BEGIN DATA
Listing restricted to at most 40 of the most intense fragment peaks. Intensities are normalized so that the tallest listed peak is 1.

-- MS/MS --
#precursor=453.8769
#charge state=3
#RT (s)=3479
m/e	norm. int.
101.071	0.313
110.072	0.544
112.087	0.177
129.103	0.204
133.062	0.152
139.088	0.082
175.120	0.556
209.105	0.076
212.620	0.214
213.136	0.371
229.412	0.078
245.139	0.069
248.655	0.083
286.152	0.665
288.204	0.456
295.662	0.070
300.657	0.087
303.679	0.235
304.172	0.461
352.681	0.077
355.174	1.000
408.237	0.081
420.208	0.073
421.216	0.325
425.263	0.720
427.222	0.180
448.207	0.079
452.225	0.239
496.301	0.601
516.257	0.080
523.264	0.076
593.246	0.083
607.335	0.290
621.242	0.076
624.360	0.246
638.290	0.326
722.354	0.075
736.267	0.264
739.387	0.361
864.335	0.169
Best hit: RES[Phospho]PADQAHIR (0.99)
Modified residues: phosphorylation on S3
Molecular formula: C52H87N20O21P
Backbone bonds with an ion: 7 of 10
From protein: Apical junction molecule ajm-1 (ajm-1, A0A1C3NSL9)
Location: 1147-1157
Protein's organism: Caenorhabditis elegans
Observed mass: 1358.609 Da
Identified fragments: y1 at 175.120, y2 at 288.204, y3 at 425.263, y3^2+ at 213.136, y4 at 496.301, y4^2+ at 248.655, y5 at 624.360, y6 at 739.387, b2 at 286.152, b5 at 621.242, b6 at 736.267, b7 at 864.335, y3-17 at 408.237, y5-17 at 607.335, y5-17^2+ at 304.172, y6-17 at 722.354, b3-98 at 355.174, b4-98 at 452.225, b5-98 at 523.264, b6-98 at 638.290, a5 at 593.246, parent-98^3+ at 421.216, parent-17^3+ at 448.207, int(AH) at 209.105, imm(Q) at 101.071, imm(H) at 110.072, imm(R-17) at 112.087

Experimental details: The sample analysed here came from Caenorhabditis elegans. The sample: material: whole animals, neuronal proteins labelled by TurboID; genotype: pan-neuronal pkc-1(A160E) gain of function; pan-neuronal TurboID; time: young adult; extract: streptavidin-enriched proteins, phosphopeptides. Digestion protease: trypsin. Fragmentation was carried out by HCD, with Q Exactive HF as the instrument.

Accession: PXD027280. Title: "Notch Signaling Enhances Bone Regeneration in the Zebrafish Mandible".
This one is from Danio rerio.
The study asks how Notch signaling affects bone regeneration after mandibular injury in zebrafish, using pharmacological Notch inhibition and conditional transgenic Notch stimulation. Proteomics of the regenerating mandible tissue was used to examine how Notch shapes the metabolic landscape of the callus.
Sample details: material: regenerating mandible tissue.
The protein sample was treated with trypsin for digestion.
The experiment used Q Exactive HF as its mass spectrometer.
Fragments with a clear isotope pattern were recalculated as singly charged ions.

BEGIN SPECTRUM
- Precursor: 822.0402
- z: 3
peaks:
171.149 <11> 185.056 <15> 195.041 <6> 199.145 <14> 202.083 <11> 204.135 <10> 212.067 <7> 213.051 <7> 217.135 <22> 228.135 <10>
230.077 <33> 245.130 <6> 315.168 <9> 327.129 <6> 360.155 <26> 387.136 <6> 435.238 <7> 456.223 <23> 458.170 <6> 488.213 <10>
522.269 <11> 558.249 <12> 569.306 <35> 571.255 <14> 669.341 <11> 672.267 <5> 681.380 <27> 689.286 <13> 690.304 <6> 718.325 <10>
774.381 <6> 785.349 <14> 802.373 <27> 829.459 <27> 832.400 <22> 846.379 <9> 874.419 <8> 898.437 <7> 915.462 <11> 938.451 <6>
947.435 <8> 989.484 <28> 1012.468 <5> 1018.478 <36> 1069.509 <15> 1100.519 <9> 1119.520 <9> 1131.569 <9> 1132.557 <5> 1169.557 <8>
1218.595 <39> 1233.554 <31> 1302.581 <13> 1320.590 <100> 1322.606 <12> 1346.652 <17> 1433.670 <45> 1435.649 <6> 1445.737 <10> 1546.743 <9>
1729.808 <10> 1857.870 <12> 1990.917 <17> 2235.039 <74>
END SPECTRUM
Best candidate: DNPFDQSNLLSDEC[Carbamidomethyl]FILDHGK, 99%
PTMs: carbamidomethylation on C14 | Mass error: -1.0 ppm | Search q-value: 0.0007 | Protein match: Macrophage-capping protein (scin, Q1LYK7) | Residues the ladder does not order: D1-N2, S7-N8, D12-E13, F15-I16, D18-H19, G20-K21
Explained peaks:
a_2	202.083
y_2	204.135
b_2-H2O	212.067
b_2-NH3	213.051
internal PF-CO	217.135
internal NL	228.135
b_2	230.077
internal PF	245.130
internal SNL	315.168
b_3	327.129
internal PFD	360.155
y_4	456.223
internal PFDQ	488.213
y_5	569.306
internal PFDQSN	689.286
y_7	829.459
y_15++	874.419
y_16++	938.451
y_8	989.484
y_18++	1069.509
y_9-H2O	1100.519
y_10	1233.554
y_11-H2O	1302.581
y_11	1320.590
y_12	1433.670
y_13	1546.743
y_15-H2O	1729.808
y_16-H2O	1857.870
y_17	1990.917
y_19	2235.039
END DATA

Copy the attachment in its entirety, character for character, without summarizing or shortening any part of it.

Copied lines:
Listing restricted to at most 40 of the most intense fragment peaks. Intensities are normalized so that the tallest listed peak is 1.

-- MS/MS --
#precursor=453.8769
#charge state=3
#RT (s)=3479
m/e	norm. int.
101.071	0.313
110.072	0.544
112.087	0.177
129.103	0.204
133.062	0.152
139.088	0.082
175.120	0.556
209.105	0.076
212.620	0.214
213.136	0.371
229.412	0.078
245.139	0.069
248.655	0.083
286.152	0.665
288.204	0.456
295.662	0.070
300.657	0.087
303.679	0.235
304.172	0.461
352.681	0.077
355.174	1.000
408.237	0.081
420.208	0.073
421.216	0.325
425.263	0.720
427.222	0.180
448.207	0.079
452.225	0.239
496.301	0.601
516.257	0.080
523.264	0.076
593.246	0.083
607.335	0.290
621.242	0.076
624.360	0.246
638.290	0.326
722.354	0.075
736.267	0.264
739.387	0.361
864.335	0.169
Best hit: RES[Phospho]PADQAHIR (0.99)
Modified residues: phosphorylation on S3
Molecular formula: C52H87N20O21P
Backbone bonds with an ion: 7 of 10
From protein: Apical junction molecule ajm-1 (ajm-1, A0A1C3NSL9)
Location: 1147-1157
Protein's organism: Caenorhabditis elegans
Observed mass: 1358.609 Da
Identified fragments: y1 at 175.120, y2 at 288.204, y3 at 425.263, y3^2+ at 213.136, y4 at 496.301, y4^2+ at 248.655, y5 at 624.360, y6 at 739.387, b2 at 286.152, b5 at 621.242, b6 at 736.267, b7 at 864.335, y3-17 at 408.237, y5-17 at 607.335, y5-17^2+ at 304.172, y6-17 at 722.354, b3-98 at 355.174, b4-98 at 452.225, b5-98 at 523.264, b6-98 at 638.290, a5 at 593.246, parent-98^3+ at 421.216, parent-17^3+ at 448.207, int(AH) at 209.105, imm(Q) at 101.071, imm(H) at 110.072, imm(R-17) at 112.087

Experimental details: The sample analysed here came from Caenorhabditis elegans. The sample: material: whole animals, neuronal proteins labelled by TurboID; genotype: pan-neuronal pkc-1(A160E) gain of function; pan-neuronal TurboID; time: young adult; extract: streptavidin-enriched proteins, phosphopeptides. Digestion protease: trypsin. Fragmentation was carried out by HCD, with Q Exactive HF as the instrument.

Accession: PXD027280. Title: "Notch Signaling Enhances Bone Regeneration in the Zebrafish Mandible".
This one is from Danio rerio.
The study asks how Notch signaling affects bone regeneration after mandibular injury in zebrafish, using pharmacological Notch inhibition and conditional transgenic Notch stimulation. Proteomics of the regenerating mandible tissue was used to examine how Notch shapes the metabolic landscape of the callus.
Sample details: material: regenerating mandible tissue.
The protein sample was treated with trypsin for digestion.
The experiment used Q Exactive HF as its mass spectrometer.
Fragments with a clear isotope pattern were recalculated as singly charged ions.

BEGIN SPECTRUM
- Precursor: 822.0402
- z: 3
peaks:
171.149 <11> 185.056 <15> 195.041 <6> 199.145 <14> 202.083 <11> 204.135 <10> 212.067 <7> 213.051 <7> 217.135 <22> 228.135 <10>
230.077 <33> 245.130 <6> 315.168 <9> 327.129 <6> 360.155 <26> 387.136 <6> 435.238 <7> 456.223 <23> 458.170 <6> 488.213 <10>
522.269 <11> 558.249 <12> 569.306 <35> 571.255 <14> 669.341 <11> 672.267 <5> 681.380 <27> 689.286 <13> 690.304 <6> 718.325 <10>
774.381 <6> 785.349 <14> 802.373 <27> 829.459 <27> 832.400 <22> 846.379 <9> 874.419 <8> 898.437 <7> 915.462 <11> 938.451 <6>
947.435 <8> 989.484 <28> 1012.468 <5> 1018.478 <36> 1069.509 <15> 1100.519 <9> 1119.520 <9> 1131.569 <9> 1132.557 <5> 1169.557 <8>
1218.595 <39> 1233.554 <31> 1302.581 <13> 1320.590 <100> 1322.606 <12> 1346.652 <17> 1433.670 <45> 1435.649 <6> 1445.737 <10> 1546.743 <9>
1729.808 <10> 1857.870 <12> 1990.917 <17> 2235.039 <74>
END SPECTRUM
Best candidate: DNPFDQSNLLSDEC[Carbamidomethyl]FILDHGK, 99%
PTMs: carbamidomethylation on C14 | Mass error: -1.0 ppm | Search q-value: 0.0007 | Protein match: Macrophage-capping protein (scin, Q1LYK7) | Residues the ladder does not order: D1-N2, S7-N8, D12-E13, F15-I16, D18-H19, G20-K21
Explained peaks:
a_2	202.083
y_2	204.135
b_2-H2O	212.067
b_2-NH3	213.051
internal PF-CO	217.135
internal NL	228.135
b_2	230.077
internal PF	245.130
internal SNL	315.168
b_3	327.129
internal PFD	360.155
y_4	456.223
internal PFDQ	488.213
y_5	569.306
internal PFDQSN	689.286
y_7	829.459
y_15++	874.419
y_16++	938.451
y_8	989.484
y_18++	1069.509
y_9-H2O	1100.519
y_10	1233.554
y_11-H2O	1302.581
y_11	1320.590
y_12	1433.670
y_13	1546.743
y_15-H2O	1729.808
y_16-H2O	1857.870
y_17	1990.917
y_19	2235.039